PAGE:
Death Threats Allegedly Made Against Populist Reform UK Candidate in Multicultural Rochdale

DONCASTER, ENGLAND - FEBRUARY 24: Simon Danczuk, the Reform UK candidate in the upcoming R
Christopher Furlong/Getty Images

The Nigel Farage-founded Reform UK party has published footage purporting to show death threats against its candidate in the Rochdale by-election as British politics continues to be consumed by debate over the threat of Islamic extremism.

On Monday evening, Reform UK revealed apparent death threats against Simon Danczuk, a former Labour MP who is now standing for Reform UK in Thursday’s by-election (special election) to select the next member of parliament for the multicultural northern English town of Rochdale.

In one video, a man holding a Reform UK election leaflet is heard calling Danczuk a “bald, white, devil, bastard”. Responding to the leaflet, which urged voters to “vote for Rochdale, not Gaza,” the man goes on to call the candidate a “son of a bitch”. The man is then heard making an apparent death threat, saying that he is “gonna put one on his head” in reference to Danczuk.

Another post appeared to show a message received by the Reform UK Facebook page in which someone said to Danczuk: “I am going to assault you when I see you and I care not of the consequences.”

Honorary president of the party, Nigel Farage said that he was “horrified” by the video, saying: “Never in my life have I seen anything like this, this is the greatest threat to our democracy ever.”

Writing to Greater Manchester Police Chief Constable Stephen Watson, Reform UK party leader Richard Tice called the threats “absolutely outrageous and unacceptable”.

Tice called on the police force to “take the threat seriously, and provide a proper level of security to allow the campaign to take place in an orderly manner,” including by providing security to Danczuk and his team.

The apparent death threats in the Rochdale race come as the politics of the Middle East have taken centre stage in British politics, with the Conservatives suspending former deputy chairman Lee Anderson over supposedly “Islamophobic” comments and the Labour Party suspending multiple parliamentary candidates, including its candidate for the Rochdale race, Azhar Ali, after he accused Israel of intentionally allowing the Hamas terror attacks on October 7th.

Immediately following the October 7th attacks — even before Israel responded militarily in Gaza — thousands of pro-Palestinian protesters took to the streets of Britian, including some spouting genocidal rhetoric against the Jewish state.

The soft policing of the protests — in comparison to lockdown protests or other right-wing protests — has led to suggestions from Home Secretary Suella Braverman and others that Islamists have effectively taken over the country through intimidation.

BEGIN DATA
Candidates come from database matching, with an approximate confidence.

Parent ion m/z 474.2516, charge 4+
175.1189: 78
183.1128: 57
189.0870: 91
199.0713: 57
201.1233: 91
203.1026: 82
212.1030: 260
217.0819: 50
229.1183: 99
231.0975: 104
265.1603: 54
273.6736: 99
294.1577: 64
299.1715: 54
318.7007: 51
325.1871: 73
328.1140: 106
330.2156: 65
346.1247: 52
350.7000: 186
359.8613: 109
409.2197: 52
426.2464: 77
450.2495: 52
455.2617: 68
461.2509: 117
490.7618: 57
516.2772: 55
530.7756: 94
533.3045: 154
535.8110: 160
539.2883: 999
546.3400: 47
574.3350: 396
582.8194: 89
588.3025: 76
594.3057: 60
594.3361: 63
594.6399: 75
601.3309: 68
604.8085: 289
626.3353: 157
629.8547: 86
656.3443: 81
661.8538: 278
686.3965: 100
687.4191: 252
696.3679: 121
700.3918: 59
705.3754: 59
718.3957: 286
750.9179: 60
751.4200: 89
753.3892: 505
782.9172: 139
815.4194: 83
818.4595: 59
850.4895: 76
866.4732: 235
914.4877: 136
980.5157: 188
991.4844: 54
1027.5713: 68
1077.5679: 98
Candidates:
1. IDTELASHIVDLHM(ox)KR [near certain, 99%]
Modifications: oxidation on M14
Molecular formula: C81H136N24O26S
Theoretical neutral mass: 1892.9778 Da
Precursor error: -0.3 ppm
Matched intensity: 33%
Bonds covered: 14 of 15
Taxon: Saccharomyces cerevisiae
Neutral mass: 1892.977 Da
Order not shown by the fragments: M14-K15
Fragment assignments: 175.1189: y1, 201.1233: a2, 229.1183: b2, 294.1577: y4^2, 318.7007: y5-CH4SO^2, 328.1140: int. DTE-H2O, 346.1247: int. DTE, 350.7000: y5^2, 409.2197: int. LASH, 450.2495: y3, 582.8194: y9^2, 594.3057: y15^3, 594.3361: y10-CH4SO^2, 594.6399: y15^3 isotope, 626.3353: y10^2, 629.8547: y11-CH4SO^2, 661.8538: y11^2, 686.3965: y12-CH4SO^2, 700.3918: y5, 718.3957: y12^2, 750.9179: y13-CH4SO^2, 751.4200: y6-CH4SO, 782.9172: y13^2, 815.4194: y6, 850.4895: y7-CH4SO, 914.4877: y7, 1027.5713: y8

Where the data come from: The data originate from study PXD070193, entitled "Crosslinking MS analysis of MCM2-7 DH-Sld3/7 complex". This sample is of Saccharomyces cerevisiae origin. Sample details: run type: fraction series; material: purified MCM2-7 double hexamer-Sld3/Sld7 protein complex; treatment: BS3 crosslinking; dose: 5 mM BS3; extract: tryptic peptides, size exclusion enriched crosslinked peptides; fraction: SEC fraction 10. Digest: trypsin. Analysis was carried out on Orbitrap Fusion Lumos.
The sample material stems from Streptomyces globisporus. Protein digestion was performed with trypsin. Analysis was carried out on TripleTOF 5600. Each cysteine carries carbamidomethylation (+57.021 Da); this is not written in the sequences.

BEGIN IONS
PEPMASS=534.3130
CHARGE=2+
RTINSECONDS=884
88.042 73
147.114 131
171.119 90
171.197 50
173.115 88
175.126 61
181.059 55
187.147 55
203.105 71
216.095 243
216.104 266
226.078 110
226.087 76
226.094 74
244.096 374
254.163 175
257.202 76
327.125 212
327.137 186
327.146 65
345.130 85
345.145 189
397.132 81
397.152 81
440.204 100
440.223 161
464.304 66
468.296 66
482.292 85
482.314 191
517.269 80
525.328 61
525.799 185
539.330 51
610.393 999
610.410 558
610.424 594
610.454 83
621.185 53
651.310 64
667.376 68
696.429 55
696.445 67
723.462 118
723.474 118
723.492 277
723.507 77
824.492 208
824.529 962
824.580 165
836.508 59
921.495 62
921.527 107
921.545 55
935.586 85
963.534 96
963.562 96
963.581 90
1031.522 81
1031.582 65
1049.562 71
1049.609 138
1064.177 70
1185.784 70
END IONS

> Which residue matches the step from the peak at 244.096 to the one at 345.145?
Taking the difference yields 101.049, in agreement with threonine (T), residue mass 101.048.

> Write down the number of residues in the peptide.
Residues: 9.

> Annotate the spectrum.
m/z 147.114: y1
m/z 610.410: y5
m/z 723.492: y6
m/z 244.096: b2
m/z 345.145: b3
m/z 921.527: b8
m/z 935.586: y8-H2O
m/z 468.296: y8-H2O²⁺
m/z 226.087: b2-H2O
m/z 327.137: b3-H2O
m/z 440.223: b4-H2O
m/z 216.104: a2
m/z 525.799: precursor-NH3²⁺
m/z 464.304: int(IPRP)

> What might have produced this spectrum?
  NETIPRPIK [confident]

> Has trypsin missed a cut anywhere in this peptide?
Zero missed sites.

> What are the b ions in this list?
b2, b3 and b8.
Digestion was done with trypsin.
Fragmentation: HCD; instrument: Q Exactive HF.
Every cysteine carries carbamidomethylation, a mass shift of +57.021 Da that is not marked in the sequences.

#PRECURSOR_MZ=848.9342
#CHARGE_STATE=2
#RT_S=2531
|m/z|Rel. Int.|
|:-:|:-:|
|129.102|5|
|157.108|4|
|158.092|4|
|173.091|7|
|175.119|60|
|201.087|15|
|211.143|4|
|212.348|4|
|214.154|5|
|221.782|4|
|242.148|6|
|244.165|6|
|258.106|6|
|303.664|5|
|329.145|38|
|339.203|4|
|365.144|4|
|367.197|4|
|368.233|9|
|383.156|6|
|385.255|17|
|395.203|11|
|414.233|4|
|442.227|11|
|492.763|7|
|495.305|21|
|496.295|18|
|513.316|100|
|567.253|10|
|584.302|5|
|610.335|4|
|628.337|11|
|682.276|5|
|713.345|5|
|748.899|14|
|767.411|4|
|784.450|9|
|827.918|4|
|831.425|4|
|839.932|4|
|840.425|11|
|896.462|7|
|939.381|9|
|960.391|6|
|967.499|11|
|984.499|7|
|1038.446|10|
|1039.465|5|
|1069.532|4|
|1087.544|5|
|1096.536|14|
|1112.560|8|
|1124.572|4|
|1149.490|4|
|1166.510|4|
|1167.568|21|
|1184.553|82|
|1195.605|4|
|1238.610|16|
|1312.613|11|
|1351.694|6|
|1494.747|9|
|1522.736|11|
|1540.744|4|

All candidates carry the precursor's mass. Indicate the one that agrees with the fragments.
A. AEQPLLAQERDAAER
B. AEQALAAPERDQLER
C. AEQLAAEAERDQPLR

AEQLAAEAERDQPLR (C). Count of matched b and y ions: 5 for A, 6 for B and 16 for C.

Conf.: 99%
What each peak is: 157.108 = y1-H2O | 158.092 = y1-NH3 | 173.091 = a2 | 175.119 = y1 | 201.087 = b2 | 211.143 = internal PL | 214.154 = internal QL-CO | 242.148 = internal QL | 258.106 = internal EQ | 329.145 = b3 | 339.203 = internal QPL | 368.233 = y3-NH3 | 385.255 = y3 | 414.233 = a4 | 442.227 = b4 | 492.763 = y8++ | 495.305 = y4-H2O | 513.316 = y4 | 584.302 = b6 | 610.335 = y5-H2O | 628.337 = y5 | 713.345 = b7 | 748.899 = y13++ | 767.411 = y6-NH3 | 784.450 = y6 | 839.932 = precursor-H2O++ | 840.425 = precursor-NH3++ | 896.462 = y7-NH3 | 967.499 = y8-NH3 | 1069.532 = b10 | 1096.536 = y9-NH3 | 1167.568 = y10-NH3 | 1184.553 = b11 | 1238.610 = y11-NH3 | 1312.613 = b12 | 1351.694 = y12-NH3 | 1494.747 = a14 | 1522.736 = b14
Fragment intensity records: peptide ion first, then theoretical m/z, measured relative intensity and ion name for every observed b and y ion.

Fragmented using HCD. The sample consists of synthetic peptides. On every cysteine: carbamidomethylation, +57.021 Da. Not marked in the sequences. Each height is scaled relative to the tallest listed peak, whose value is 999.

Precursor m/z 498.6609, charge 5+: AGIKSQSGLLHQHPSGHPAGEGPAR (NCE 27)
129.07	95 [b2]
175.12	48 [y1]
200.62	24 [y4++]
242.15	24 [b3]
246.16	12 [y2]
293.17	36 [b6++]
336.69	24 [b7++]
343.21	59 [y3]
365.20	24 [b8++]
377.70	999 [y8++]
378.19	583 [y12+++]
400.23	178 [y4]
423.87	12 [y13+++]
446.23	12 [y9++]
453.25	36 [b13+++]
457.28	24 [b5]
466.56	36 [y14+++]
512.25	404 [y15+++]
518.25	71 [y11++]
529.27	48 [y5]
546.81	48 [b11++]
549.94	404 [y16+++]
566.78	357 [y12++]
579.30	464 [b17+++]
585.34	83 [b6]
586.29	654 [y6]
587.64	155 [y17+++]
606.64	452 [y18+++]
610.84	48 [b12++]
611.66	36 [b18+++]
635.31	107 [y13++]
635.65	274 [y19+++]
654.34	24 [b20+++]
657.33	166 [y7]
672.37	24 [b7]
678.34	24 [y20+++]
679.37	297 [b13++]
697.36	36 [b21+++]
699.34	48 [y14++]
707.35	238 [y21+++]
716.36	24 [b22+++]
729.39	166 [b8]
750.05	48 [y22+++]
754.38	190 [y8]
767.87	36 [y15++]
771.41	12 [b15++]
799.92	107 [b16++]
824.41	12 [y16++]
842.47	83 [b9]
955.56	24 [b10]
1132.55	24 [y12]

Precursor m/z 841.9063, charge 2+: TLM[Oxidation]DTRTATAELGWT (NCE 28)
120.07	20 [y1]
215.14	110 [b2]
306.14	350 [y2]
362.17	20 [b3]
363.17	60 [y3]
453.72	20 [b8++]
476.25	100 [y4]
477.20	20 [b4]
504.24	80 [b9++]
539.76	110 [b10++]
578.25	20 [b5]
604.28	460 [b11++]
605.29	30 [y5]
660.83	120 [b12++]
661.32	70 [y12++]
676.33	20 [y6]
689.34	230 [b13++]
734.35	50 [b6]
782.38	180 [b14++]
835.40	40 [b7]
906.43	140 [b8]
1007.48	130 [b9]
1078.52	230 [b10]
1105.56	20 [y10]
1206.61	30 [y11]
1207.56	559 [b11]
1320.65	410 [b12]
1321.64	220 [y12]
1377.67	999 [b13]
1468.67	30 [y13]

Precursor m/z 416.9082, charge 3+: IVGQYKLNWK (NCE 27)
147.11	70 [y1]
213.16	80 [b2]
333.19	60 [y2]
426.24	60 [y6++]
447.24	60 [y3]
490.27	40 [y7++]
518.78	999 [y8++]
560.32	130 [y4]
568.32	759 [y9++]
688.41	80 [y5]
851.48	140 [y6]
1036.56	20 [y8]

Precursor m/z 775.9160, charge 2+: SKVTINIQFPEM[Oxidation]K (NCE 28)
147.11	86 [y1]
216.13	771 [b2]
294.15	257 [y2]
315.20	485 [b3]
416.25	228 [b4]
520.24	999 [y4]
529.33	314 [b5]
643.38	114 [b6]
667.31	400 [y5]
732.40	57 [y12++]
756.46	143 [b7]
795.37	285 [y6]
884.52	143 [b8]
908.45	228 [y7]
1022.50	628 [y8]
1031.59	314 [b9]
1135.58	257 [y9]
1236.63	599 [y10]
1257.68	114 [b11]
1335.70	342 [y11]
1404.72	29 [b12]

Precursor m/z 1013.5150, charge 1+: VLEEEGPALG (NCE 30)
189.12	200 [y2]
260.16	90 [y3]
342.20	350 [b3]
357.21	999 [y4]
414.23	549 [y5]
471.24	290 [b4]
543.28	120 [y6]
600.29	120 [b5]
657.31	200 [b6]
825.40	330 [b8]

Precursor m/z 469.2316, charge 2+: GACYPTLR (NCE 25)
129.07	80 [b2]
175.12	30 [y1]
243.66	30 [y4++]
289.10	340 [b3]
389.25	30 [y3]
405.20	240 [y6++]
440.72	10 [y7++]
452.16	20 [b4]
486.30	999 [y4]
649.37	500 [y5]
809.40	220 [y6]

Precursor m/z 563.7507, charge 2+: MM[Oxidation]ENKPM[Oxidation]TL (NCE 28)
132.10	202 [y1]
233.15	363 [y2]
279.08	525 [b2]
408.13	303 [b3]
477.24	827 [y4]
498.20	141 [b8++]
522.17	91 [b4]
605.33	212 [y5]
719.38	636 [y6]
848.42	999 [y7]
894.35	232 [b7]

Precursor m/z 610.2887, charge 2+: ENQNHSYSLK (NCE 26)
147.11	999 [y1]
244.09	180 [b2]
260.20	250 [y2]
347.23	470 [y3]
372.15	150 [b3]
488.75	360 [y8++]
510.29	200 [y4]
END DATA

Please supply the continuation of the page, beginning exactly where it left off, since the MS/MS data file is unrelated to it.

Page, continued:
This assertion was amplified last week when the normal order of parliament was thrown aside by House Speaker Sir Lindsay Hoyle, who broke with protocol to allow Labour Party amendments to a motion from the Scottish National Party calling for a ceasefire in Gaza out of concern, he said, over potential terror attacks on MPs.

The chaotic scenes inside the parliament were accompanied by hundreds of anti-Israel protesters outside the building, including some who projected the genocidal Palestinian “from the river to the sea” battle cry onto Big Ben as police stood by. The chaotic events were followed by Conservative MP Lee Anderson being suspended from the party over claiming that London Mayor Sadiq Khan and Labour Party leader Sir Keir Starmer were under the “control” of “Islamists”.

Sensing blood in the water, the Labour Party and the legacy immediately attempted to shift the conversation around antisemitism within the Labour Party and at protests on the streets of Britain to branding the Conservatives as having a problem with so-called “Islamophobia”.

Shadow Equalities Minister for the Labour Party, Anneliese Dodds led the accusations of Islamophobia and has called on the government to adopt a formal definition of Islamophobia into law. Her counterpart in government, Kemi Badenoch, warned that this would lead to the formation of a “blasphemy law via the back door” if instituted into law.

“In this country, we have a proud tradition of religious freedom AND the freedom to criticise religion,” Badenoch said on social media.

Meanwhile, Anna Firth, the Conservative MP for Southend West who replaced Sir David Amess — who was killed in broad daylight by a radical Islamist — urged her party to not bend to accusations of Islamophobia but rather openly confront the threat of radical Islam in Britain.

“We seem afraid. Afraid to be seen as racist or Islamophobic, even when we simply seek to save lives by speaking the truth,” she wrote in The Telegraph.

“I was always taught to stand up to bullies, not to give in, and never, ever to let myself be intimidated. It’s hard, though, when the threat is real and nobody wants to admit where it’s coming from. If you can’t name it, you can’t protect yourself from it.”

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